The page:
The area between the star systems in our galaxy, also known as the interstellar medium, is populated with dust and hot gas. This gas is thought to have a role in planetary and solar system formation. On Nov. 1 NASA will launch a Black Brant IX sounding rocket carrying the X-ray Quantum Calorimeter (XQC) payload from the White Sands Missile Range, in New Mexico, to study the role of this hot gas in solar system formation via the X-rays that it produces. (10/30)

Brazil's Embraer Expands in Florida (Source: Flight Global)
Embraer will add assembly lines for the Legacy 500/450 business jets to the expanding Melbourne, Florida, production complex. Embraer started building Phenom 100 and 300 jets in Melbourne in 2011. An engineering and technology center is opening in Melbourne next year. Last year, Embraer confirmed it would consider building Legacy series jets in Florida if market demand could support it.

The Legacy 500/450 are midsize jets featuring fly-by-wire flight controls, a first for a commercial aircraft of its size. Embraer has assembled the first flight test aircraft at its headquarters in Sao Jose dos Campos, Brazil. Embraer delivers roughly half of its executive jets to customers in the USA. US suppliers and industrial partners also contribute more than 60% of the parts and systems on board the aircraft.

In a separate program, Embraer also is assembling 20 Super Tucano light attack aircraft in Jacksonville, Florida. The turboprop-powered fighters will be modified by Sierra Nevada and delivered to the Afghan Air Force, under a contract awarded by the US Air Force. Editor's Note: Space Florida supported the state's incentive/financing package to secure this expansion in the state. (10/30)

Editorial: New Mexico Must Stay at Front of U.S. Spaceport Race (Source: Albuquerque Journal)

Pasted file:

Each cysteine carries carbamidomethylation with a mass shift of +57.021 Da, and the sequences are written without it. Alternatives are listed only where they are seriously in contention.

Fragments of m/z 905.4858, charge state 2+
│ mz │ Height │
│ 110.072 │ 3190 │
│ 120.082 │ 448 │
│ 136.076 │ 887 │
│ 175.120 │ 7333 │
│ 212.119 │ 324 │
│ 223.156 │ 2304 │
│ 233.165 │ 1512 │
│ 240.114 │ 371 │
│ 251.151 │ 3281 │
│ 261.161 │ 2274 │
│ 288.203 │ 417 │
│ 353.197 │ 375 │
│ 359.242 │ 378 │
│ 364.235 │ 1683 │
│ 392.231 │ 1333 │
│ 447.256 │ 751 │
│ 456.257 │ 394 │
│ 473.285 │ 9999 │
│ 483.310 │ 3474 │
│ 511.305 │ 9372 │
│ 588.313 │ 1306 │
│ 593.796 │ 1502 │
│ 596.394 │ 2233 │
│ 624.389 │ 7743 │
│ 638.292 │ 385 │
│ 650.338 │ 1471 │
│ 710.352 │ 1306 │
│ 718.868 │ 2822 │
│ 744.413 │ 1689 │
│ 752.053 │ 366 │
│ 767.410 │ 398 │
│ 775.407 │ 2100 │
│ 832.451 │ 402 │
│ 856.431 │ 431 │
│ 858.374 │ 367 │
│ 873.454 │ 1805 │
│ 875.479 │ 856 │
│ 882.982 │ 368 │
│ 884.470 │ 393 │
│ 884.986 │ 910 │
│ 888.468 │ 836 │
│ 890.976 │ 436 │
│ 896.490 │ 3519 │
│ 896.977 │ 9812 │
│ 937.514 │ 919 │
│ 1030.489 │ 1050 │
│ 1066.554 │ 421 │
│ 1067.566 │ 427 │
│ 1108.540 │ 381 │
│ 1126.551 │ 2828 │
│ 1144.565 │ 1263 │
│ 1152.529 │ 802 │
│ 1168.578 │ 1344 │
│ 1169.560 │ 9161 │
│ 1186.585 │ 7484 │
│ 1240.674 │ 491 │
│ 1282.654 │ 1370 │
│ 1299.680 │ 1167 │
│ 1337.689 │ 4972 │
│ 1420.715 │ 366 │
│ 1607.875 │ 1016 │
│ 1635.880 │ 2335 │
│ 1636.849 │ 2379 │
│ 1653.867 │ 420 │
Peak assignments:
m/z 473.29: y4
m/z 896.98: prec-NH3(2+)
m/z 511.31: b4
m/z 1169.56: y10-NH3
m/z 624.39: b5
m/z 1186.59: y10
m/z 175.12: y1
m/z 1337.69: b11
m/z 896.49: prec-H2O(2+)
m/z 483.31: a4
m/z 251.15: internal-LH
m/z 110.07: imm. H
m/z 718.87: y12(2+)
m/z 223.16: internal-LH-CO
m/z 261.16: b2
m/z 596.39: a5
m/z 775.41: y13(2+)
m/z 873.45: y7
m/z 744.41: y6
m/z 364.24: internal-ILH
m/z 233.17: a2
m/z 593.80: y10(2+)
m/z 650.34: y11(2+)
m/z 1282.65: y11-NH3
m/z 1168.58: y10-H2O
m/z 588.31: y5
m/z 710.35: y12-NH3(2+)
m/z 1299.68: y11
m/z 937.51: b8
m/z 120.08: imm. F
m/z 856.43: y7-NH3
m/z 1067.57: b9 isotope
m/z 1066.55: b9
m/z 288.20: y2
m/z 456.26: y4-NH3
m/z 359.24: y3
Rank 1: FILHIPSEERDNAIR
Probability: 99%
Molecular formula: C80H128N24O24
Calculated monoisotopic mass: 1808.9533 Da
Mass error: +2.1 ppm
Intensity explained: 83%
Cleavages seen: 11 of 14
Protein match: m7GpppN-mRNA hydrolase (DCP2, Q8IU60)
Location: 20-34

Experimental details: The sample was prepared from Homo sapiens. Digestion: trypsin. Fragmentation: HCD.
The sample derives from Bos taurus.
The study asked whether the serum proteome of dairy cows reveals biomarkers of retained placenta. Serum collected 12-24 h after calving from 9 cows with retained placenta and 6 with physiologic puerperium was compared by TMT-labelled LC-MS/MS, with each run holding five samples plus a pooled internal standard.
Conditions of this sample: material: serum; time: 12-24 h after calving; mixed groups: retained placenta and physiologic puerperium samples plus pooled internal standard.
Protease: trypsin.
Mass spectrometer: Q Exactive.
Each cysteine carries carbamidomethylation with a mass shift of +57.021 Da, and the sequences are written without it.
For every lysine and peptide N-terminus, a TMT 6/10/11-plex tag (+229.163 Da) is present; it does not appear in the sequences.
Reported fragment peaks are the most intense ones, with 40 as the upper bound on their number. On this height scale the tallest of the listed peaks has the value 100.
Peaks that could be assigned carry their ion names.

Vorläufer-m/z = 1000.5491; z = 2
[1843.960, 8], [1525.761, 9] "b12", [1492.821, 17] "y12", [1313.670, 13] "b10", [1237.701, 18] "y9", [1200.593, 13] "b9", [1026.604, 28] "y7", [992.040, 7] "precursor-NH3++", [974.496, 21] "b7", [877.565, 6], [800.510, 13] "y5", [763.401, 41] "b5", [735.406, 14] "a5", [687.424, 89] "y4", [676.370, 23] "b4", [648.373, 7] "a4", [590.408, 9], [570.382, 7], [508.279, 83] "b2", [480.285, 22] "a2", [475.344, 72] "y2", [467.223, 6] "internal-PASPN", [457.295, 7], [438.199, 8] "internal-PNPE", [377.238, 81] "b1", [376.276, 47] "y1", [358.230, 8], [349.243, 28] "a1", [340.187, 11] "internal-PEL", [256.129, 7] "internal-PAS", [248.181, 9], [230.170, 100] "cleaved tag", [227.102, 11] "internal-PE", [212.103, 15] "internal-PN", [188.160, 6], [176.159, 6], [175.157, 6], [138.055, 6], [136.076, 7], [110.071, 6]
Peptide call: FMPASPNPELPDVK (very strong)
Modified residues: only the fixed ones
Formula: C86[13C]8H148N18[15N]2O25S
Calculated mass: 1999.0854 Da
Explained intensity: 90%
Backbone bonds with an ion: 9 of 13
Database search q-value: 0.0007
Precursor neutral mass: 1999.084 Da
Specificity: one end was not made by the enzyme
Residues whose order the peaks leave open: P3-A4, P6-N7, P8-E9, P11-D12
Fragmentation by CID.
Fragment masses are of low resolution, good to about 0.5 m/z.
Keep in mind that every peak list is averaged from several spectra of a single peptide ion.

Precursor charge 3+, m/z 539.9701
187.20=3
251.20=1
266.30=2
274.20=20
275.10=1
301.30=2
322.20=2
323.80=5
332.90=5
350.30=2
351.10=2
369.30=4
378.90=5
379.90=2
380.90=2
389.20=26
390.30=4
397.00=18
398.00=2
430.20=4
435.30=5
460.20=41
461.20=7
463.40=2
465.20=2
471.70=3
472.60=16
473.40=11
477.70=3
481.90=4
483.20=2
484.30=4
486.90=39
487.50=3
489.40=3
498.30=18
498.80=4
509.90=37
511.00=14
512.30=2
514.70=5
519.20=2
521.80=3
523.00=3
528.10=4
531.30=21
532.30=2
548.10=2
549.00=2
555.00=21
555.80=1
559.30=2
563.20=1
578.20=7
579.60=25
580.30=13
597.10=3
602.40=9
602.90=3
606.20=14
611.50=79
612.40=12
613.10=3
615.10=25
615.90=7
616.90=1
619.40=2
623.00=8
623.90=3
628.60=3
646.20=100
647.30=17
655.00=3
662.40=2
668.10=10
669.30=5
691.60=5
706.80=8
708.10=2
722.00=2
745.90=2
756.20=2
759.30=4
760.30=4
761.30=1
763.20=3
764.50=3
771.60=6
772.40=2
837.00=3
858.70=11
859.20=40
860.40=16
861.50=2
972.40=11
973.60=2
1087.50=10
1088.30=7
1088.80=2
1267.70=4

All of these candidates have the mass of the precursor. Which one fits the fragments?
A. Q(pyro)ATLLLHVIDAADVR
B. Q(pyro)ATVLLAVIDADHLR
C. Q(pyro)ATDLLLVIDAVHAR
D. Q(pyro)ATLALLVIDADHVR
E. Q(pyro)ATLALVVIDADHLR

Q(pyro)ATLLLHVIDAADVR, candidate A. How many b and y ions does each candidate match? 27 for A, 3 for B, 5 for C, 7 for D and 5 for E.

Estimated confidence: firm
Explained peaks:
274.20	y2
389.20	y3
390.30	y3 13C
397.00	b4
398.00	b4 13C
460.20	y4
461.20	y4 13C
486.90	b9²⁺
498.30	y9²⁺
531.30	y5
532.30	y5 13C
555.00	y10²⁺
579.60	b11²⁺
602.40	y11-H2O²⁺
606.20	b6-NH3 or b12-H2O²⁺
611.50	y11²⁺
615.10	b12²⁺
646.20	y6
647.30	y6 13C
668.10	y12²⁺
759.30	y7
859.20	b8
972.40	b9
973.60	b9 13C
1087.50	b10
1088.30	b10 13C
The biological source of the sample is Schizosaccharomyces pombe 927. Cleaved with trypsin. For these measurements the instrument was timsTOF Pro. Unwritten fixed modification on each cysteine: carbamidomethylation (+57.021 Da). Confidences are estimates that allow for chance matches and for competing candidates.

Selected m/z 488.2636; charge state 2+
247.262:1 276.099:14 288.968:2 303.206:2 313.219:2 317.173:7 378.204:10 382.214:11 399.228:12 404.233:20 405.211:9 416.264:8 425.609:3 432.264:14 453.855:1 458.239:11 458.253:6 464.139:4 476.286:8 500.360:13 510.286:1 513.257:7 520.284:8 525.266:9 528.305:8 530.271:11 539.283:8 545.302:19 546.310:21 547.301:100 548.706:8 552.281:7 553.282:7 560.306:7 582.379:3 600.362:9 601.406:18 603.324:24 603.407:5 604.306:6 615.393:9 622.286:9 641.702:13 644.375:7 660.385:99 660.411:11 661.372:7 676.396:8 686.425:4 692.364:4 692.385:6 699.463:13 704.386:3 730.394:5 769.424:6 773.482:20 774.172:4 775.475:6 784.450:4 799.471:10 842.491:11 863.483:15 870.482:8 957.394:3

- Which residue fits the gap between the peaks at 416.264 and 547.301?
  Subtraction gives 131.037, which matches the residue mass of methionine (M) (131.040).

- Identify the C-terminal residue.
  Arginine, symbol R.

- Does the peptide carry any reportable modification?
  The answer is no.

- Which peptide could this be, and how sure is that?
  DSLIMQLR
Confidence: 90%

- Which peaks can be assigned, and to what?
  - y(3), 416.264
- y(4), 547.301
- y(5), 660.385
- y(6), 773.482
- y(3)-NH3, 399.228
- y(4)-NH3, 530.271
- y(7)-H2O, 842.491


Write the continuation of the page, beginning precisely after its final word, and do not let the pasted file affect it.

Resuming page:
New Mexico has a state-of-the-art, built-from-the-ground-up commercial Spaceport. It has a cutting-edge anchor tenant in Virgin Galactic, on track to start launching passengers into suborbital space early next year. It has a forward-thinking tenant in SpaceX, a rocket company already sending cargo to the International Space Station and poised to have high-altitude test rockets lift off from the site before the end of the year.

It has informed consent liability waivers that level the playing field for spacecraft operators and manufacturers. It has high altitude, restricted airspace, three Air Force bases, a missile range, two national laboratories, and a long history of space flight. In down-to-earth terms, New Mexico has impressive natural and man-made leads in this next space race.

So it is vital not to squander them. Because not only do New Mexico taxpayers have hundreds of millions at stake in Spaceport America’s success, but plenty of other states want to enter that orbit. Spaceport Colorado is set to apply for a commercial license by the end of 2013. Florida’s Kennedy Space Center is working on renting its launch pad to commercial spacelines. Texas has projects working in Midland and Houston. And Hawaii, Georgia, Alabama and Puerto Rico are fueling up proposals of their own. (10/30)

Did China Succeed in Capturing One of Its Own Satellites? (Source: Space Policy Online)
A Chinese satellite may have captured another Chinese space object using a remote manipulator system according to analysis by Bob Christy of Zarya.info. Christy has been tracking the activities of a trio of Chinese satellites launched in July using data from Air Force Space Command (AFSC) through its SpaceTrack website.  China announced the names of the three satellites -- Shiyan-7 (SY-7 or Experiment 7), Chuangxin-3 (CX-3), and Shijian-7 (SJ-7 or Practice-7) -- but AFSC continues to refer to them only as Payload A, Payload B and Payload C.   

Christy and other analysts were interested in the maneuvers of Payload C in August, then thought to be SY-7.  Now it is "Payload A" that is capturing attention and it may be SY-7 instead.   China had indicated that SY-7 would be testing a robotic manipulator system. New data issued by SpaceTrack show Payload A and its subsatellite either very close or in identical orbits, but "whether capture occurred is still open to confirmation." (10/26)

Helms' Promotion Still Stalled (Source: Florida Today)
For six months, a prominent Democratic lawmaker has blocked Lt. Gen. Susan Helms’ nomination to be vice commander of Space Command, making it unlikely that she will ever be confirmed. Helms continues to serve as commander of 14th Air Force. Lt. Gen. John Hyten has already been confirmed to replace her, but the Air Force is waiting for Helms to be confirmed before moving forward, Air Force spokesman Capt. Adam Gregory said. Helms’ nomination will expire in January 2015.